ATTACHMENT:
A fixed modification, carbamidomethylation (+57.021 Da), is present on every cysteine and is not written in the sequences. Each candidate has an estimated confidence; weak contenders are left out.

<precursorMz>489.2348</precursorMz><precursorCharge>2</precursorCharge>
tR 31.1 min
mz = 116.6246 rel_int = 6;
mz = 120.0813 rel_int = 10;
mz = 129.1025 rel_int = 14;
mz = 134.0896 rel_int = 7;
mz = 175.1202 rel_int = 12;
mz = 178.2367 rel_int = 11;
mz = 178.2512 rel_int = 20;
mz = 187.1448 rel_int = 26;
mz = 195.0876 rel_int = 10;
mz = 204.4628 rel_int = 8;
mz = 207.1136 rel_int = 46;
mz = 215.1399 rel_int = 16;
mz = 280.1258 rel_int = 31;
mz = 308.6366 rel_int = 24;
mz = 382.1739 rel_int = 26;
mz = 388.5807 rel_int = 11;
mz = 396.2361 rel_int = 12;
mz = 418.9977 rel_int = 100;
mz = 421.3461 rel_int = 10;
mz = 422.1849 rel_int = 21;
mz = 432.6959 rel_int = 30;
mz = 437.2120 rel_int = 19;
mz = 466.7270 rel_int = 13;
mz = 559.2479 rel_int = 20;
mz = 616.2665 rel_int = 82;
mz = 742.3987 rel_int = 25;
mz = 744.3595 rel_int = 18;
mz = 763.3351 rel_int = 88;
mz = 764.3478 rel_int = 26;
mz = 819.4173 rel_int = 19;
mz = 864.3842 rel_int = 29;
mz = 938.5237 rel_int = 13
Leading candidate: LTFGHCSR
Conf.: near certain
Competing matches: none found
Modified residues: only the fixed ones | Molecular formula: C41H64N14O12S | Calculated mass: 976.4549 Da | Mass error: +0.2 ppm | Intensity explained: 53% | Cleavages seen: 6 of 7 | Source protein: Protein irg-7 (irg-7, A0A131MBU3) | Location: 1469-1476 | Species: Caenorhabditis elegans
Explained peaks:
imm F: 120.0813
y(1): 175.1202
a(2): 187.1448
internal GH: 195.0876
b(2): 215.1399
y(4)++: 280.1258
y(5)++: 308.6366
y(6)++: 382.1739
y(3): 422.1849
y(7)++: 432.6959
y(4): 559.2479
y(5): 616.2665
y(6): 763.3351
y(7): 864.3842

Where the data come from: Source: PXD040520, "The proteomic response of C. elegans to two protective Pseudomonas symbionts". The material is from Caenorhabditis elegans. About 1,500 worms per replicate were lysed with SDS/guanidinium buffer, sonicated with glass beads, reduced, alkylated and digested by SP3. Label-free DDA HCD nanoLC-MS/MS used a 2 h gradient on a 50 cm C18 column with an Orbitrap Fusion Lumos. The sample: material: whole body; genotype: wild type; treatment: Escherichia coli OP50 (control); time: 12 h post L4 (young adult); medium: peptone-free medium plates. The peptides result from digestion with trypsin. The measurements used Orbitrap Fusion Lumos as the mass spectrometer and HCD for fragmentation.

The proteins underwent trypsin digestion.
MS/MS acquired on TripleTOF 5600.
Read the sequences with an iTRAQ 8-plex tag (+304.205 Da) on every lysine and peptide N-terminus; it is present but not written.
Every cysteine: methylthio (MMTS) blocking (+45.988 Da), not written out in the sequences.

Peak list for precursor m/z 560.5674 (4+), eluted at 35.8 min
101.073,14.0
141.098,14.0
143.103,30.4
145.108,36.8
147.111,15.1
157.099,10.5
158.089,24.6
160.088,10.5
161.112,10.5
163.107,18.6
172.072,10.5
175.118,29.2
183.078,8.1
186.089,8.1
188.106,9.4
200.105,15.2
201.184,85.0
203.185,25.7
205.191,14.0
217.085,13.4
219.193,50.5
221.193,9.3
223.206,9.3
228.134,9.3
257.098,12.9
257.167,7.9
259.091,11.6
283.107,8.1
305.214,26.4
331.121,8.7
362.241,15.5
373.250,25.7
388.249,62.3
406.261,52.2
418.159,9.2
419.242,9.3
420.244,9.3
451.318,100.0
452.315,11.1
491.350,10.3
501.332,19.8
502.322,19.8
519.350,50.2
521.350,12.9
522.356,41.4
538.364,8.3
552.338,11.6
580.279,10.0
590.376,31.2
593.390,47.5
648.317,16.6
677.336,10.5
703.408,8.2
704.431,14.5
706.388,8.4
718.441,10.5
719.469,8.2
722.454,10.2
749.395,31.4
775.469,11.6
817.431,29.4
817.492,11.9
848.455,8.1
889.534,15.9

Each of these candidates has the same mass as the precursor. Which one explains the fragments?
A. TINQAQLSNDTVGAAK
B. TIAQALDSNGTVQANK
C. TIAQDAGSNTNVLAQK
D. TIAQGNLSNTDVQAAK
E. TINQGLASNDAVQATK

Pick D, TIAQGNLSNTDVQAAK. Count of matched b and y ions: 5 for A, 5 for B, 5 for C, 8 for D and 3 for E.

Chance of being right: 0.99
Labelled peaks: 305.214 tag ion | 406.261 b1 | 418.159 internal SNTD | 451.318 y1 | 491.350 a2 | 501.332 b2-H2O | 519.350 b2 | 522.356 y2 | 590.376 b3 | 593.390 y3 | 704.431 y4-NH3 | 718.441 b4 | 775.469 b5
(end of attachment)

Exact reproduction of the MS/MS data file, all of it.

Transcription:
A fixed modification, carbamidomethylation (+57.021 Da), is present on every cysteine and is not written in the sequences. Each candidate has an estimated confidence; weak contenders are left out.

<precursorMz>489.2348</precursorMz><precursorCharge>2</precursorCharge>
tR 31.1 min
mz = 116.6246 rel_int = 6;
mz = 120.0813 rel_int = 10;
mz = 129.1025 rel_int = 14;
mz = 134.0896 rel_int = 7;
mz = 175.1202 rel_int = 12;
mz = 178.2367 rel_int = 11;
mz = 178.2512 rel_int = 20;
mz = 187.1448 rel_int = 26;
mz = 195.0876 rel_int = 10;
mz = 204.4628 rel_int = 8;
mz = 207.1136 rel_int = 46;
mz = 215.1399 rel_int = 16;
mz = 280.1258 rel_int = 31;
mz = 308.6366 rel_int = 24;
mz = 382.1739 rel_int = 26;
mz = 388.5807 rel_int = 11;
mz = 396.2361 rel_int = 12;
mz = 418.9977 rel_int = 100;
mz = 421.3461 rel_int = 10;
mz = 422.1849 rel_int = 21;
mz = 432.6959 rel_int = 30;
mz = 437.2120 rel_int = 19;
mz = 466.7270 rel_int = 13;
mz = 559.2479 rel_int = 20;
mz = 616.2665 rel_int = 82;
mz = 742.3987 rel_int = 25;
mz = 744.3595 rel_int = 18;
mz = 763.3351 rel_int = 88;
mz = 764.3478 rel_int = 26;
mz = 819.4173 rel_int = 19;
mz = 864.3842 rel_int = 29;
mz = 938.5237 rel_int = 13
Leading candidate: LTFGHCSR
Conf.: near certain
Competing matches: none found
Modified residues: only the fixed ones | Molecular formula: C41H64N14O12S | Calculated mass: 976.4549 Da | Mass error: +0.2 ppm | Intensity explained: 53% | Cleavages seen: 6 of 7 | Source protein: Protein irg-7 (irg-7, A0A131MBU3) | Location: 1469-1476 | Species: Caenorhabditis elegans
Explained peaks:
imm F: 120.0813
y(1): 175.1202
a(2): 187.1448
internal GH: 195.0876
b(2): 215.1399
y(4)++: 280.1258
y(5)++: 308.6366
y(6)++: 382.1739
y(3): 422.1849
y(7)++: 432.6959
y(4): 559.2479
y(5): 616.2665
y(6): 763.3351
y(7): 864.3842

Where the data come from: Source: PXD040520, "The proteomic response of C. elegans to two protective Pseudomonas symbionts". The material is from Caenorhabditis elegans. About 1,500 worms per replicate were lysed with SDS/guanidinium buffer, sonicated with glass beads, reduced, alkylated and digested by SP3. Label-free DDA HCD nanoLC-MS/MS used a 2 h gradient on a 50 cm C18 column with an Orbitrap Fusion Lumos. The sample: material: whole body; genotype: wild type; treatment: Escherichia coli OP50 (control); time: 12 h post L4 (young adult); medium: peptone-free medium plates. The peptides result from digestion with trypsin. The measurements used Orbitrap Fusion Lumos as the mass spectrometer and HCD for fragmentation.

The proteins underwent trypsin digestion.
MS/MS acquired on TripleTOF 5600.
Read the sequences with an iTRAQ 8-plex tag (+304.205 Da) on every lysine and peptide N-terminus; it is present but not written.
Every cysteine: methylthio (MMTS) blocking (+45.988 Da), not written out in the sequences.

Peak list for precursor m/z 560.5674 (4+), eluted at 35.8 min
101.073,14.0
141.098,14.0
143.103,30.4
145.108,36.8
147.111,15.1
157.099,10.5
158.089,24.6
160.088,10.5
161.112,10.5
163.107,18.6
172.072,10.5
175.118,29.2
183.078,8.1
186.089,8.1
188.106,9.4
200.105,15.2
201.184,85.0
203.185,25.7
205.191,14.0
217.085,13.4
219.193,50.5
221.193,9.3
223.206,9.3
228.134,9.3
257.098,12.9
257.167,7.9
259.091,11.6
283.107,8.1
305.214,26.4
331.121,8.7
362.241,15.5
373.250,25.7
388.249,62.3
406.261,52.2
418.159,9.2
419.242,9.3
420.244,9.3
451.318,100.0
452.315,11.1
491.350,10.3
501.332,19.8
502.322,19.8
519.350,50.2
521.350,12.9
522.356,41.4
538.364,8.3
552.338,11.6
580.279,10.0
590.376,31.2
593.390,47.5
648.317,16.6
677.336,10.5
703.408,8.2
704.431,14.5
706.388,8.4
718.441,10.5
719.469,8.2
722.454,10.2
749.395,31.4
775.469,11.6
817.431,29.4
817.492,11.9
848.455,8.1
889.534,15.9

Each of these candidates has the same mass as the precursor. Which one explains the fragments?
A. TINQAQLSNDTVGAAK
B. TIAQALDSNGTVQANK
C. TIAQDAGSNTNVLAQK
D. TIAQGNLSNTDVQAAK
E. TINQGLASNDAVQATK

Pick D, TIAQGNLSNTDVQAAK. Count of matched b and y ions: 5 for A, 5 for B, 5 for C, 8 for D and 3 for E.

Chance of being right: 0.99
Labelled peaks: 305.214 tag ion | 406.261 b1 | 418.159 internal SNTD | 451.318 y1 | 491.350 a2 | 501.332 b2-H2O | 519.350 b2 | 522.356 y2 | 590.376 b3 | 593.390 y3 | 704.431 y4-NH3 | 718.441 b4 | 775.469 b5